Restless passengers eye one another, I check my ticket for the umpteenth time and vow that no matter what, I have my will in place (at least verbally) so should something happen to me….my love ones know what to do with my earthly possessions.  AS IF i had any earthly possessions…I just graduated Seminary, the Federal Government owns me!

FINALLY we are to board, and I walk down the ramp, no one feeling the confusion and apprehension that I feel.  No one suspects that I am terrified to fly, or that I have left the 2 most important people in my life with their father….I KNOW they will be fine.  I also know that I HAVE to make this trip, that it has been gnawing at my guts for a number of years and months since I received finances to make the trip.  Truth is, I fell in love with NC 5 years ago and the trip I am making is to an International Biblical Storyteller’s Conference.  Storytellers?  ME?  Me.

I look for my seat, silently thanking the airline gods that I am able to find the seat (the correct one) and stow my carry-on luggage (which can hold a small pug—-not that I would know) and buckle my seatbelt.  The person next to me is ….a kid.  Well, not a small kid, but compared to my age and station, he’s a kid.  We talk

He is on his way to interview for another summer internship with Monsanto,he has been in Nebraska all summer with them and the package they give these interns is amazing…car, gas, living expenses, food, lodging, and a credit card for the summer.  HELLO!  Here I smile quietly to myself as I introduce myself as working for a grassroots community development non-profit which specializes in school teaching gardens.  The exact opposite of the agriculture hemispheres collide and I think what more odd moments could happen on this day?

More was in store as we continue to climb in altitude.  We continue to talk and realize that small ag is not a threat to big business, nor is big business the all-encompassing evil we think it is.  They can co-exist and understand one another, if we allow it to happen.  ANYWAY……we talk about what is happening and I find out that he is from a small town in southeastern mn, where lo and behold, a person that I work with daily lives.  Connection 2 established and then a couple more when we talk about people that he knows.  We really do live in a small, small world.

We laugh thinking what an incubator we live in when I start thinking about SDSU in Brookings….my alma mater.  I spent a number of good years there and fell in love with the town as much as I did the people.  There are just some places that have good energy…Brookings, SD is one of them.  We gab of campus and the changes and I giggle thinking of my dorm in Wecota…all the furniture was moveable.  I remembered my first class in BIO Stress Building and my first day at Doner! and the trek from Wecota to HPER in the dead of winter.  He is total AG-buisness….I smile.  He is all of 20 and gets to move off campus for the first time.

Fasten your belts…this gets bumpy.  He describes the house he is moving into with 5 other guys.  I ask if he has invested in Febreze and he proceeds to describe a little mint green house with cute white shutters…well, he didn’t say cute…I did.  Starts to name the address and before I know it he cites a McDonald’s right up the street and a little further up the block used to be a Zesto’s.  1448 7th Street I inquire and he nods.

NO WAY!!!!  That is my 1448 1/4 7th street.  Well, mine and my Jenn’s.  I lived there in college and sat there aghast as he talked of the sliding kitchen door one can hear from every room in the house.  I lived in the basement and wanted to live on the main floor with the hardwood floors.  I lived there as I student taught and underwent my first sinus surgery with Dr. DeSautel.  HE worked wonders.  I laughed and studied and dreamed there, now a house full of 6 boys will do the same.  Those in the basement still have the huge armoire in the large bedroom and a set of pale pink dishes with ivy on them….Compliments of an aspiring theatre major.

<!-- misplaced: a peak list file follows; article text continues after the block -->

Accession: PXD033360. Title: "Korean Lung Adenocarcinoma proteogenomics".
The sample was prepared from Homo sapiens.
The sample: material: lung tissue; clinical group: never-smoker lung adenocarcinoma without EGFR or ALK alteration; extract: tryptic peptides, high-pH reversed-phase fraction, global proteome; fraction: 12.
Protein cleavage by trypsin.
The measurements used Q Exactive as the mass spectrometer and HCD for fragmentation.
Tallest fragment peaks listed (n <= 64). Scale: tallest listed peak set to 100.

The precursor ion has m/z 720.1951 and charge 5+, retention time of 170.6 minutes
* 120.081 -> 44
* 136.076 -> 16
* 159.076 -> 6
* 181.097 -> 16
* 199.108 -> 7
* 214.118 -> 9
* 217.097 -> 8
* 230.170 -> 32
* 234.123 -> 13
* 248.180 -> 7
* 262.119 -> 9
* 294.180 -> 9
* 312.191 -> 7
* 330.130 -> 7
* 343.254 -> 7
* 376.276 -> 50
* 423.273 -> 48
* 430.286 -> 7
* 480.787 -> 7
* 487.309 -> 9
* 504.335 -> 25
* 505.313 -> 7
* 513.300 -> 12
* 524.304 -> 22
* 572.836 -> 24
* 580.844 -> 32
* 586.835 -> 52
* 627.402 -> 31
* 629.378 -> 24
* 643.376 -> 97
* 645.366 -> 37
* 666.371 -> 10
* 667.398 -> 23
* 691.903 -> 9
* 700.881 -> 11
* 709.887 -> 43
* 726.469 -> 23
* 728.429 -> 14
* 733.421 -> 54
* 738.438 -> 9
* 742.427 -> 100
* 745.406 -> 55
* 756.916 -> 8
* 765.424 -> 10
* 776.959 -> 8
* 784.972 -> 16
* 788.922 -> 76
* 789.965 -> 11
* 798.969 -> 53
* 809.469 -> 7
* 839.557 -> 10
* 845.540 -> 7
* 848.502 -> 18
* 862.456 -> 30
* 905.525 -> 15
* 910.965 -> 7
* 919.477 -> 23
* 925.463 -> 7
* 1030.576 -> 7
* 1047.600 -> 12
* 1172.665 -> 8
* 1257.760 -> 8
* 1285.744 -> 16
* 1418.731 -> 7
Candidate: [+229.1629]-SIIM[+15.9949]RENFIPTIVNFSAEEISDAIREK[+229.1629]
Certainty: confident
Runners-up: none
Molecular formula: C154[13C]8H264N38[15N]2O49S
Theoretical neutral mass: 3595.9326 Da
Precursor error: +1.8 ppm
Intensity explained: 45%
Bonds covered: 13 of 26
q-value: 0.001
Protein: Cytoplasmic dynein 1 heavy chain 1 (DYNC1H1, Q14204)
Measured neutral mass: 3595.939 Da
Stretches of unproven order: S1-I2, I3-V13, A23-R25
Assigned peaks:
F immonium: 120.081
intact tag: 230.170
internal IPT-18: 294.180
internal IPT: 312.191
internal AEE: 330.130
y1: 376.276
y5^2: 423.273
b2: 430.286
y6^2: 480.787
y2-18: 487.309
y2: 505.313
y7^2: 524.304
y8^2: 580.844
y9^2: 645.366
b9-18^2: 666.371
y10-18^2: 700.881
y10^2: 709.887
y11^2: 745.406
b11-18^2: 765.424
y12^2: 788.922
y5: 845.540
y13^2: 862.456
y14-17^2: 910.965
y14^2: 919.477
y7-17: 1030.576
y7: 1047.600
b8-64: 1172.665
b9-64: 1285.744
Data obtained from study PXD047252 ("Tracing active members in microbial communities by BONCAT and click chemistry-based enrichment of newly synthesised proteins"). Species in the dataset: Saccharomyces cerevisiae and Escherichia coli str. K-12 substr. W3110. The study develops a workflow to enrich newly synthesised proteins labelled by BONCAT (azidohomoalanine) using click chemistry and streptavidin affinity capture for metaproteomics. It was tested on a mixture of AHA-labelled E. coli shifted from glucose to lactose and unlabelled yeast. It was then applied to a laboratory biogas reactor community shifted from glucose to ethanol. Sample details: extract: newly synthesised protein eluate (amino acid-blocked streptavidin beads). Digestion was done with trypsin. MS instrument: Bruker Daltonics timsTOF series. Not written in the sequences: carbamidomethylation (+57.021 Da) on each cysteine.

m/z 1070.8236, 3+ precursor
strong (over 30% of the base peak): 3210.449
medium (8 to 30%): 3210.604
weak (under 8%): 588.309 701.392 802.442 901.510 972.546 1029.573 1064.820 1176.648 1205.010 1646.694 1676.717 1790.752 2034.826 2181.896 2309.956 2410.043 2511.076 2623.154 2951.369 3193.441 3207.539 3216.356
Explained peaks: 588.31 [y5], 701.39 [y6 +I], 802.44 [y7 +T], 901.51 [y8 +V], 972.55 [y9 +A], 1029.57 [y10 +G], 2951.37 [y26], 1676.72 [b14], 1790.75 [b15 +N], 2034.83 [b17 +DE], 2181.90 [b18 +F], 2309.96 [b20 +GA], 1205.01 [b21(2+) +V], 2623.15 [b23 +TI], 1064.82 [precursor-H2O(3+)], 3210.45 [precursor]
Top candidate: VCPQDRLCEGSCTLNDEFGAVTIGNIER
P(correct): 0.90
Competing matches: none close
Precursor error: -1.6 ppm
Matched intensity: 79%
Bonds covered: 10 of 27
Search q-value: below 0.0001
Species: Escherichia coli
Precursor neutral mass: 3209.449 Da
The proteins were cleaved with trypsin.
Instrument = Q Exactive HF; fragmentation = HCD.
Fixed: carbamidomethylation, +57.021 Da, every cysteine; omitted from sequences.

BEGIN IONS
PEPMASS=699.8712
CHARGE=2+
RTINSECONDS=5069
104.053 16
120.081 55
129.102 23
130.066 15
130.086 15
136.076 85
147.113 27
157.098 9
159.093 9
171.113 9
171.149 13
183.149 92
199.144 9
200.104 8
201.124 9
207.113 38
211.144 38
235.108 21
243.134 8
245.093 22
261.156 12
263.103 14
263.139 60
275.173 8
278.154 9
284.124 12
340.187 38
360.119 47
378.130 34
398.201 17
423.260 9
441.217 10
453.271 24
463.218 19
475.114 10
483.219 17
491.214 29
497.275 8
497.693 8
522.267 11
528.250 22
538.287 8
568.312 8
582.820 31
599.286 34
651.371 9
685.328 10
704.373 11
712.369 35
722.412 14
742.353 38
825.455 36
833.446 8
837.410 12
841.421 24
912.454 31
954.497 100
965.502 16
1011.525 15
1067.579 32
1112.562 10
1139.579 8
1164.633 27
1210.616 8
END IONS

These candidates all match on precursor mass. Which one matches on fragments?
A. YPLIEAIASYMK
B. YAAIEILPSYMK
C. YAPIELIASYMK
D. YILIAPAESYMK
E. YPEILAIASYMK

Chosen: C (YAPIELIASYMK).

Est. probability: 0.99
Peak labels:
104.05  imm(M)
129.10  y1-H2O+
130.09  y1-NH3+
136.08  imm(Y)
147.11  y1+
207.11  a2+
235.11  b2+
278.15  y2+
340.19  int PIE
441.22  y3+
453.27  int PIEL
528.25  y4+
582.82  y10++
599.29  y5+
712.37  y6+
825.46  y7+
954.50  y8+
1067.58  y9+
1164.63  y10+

Day one on my trip and my first flight sees connections that I could not possibly invent on my way to Mpls.  The flight went on without incident, I forgot to hold my breath, forgot to be scared of taking off, forgot to be scared to fly.

I know that many may read this and disregard my comments as so many coincidence….it wasn’t.  There is no way I could put together that chain of connections in that time and place to reveal to me at that moment.  I could not invent that and I did not ask for those variables to be present.  Truth is, I wanted to be a bit surly, soaking in my discomforture.  i did not want to admit to anyone how excited I was to be going back to NC or to be a Storyteller….or to incorporate my love of theatre, music, writing, and faith all into one arena.  I did not want to admit that anything that perfect existed or that I would be so called to do so.  So called….me, who hates to fly–so called out of the nest.  So called, to fly.









I Got YER Back

So the title motivates many a conversation.  Is it supportive, truth, a platitude we throw one another and never have any intention of following through on as we speak it?  I tussle with that as I contemplate my place in family, business, faith, and community.  What does that look like?  Maybe I am the only one that thinks through these ideas, but I recently posted a question on my Facebook that has generated some response.  I asked:  why do people do “good” things for others…is it because we are so motivated and cannot help to do so, or is it an ulterior motive? Please answer and provide rationale…..there is an ulterior motive to my question.

The responses were quite varied.  From some who admitted that there is always an ulterior motive (altruistically or not) to what we do.  Some contend that it is unavoidable, others contend that it is a “given” or that others are “programmed to serve”–it comes naturally without thought or regard as to what they may or may not attain as a result.  I think this an intriguing concept in this day and age.  As I contemplate the current political and social atmosphere, this ideology of community has been lost.  I wonder about that.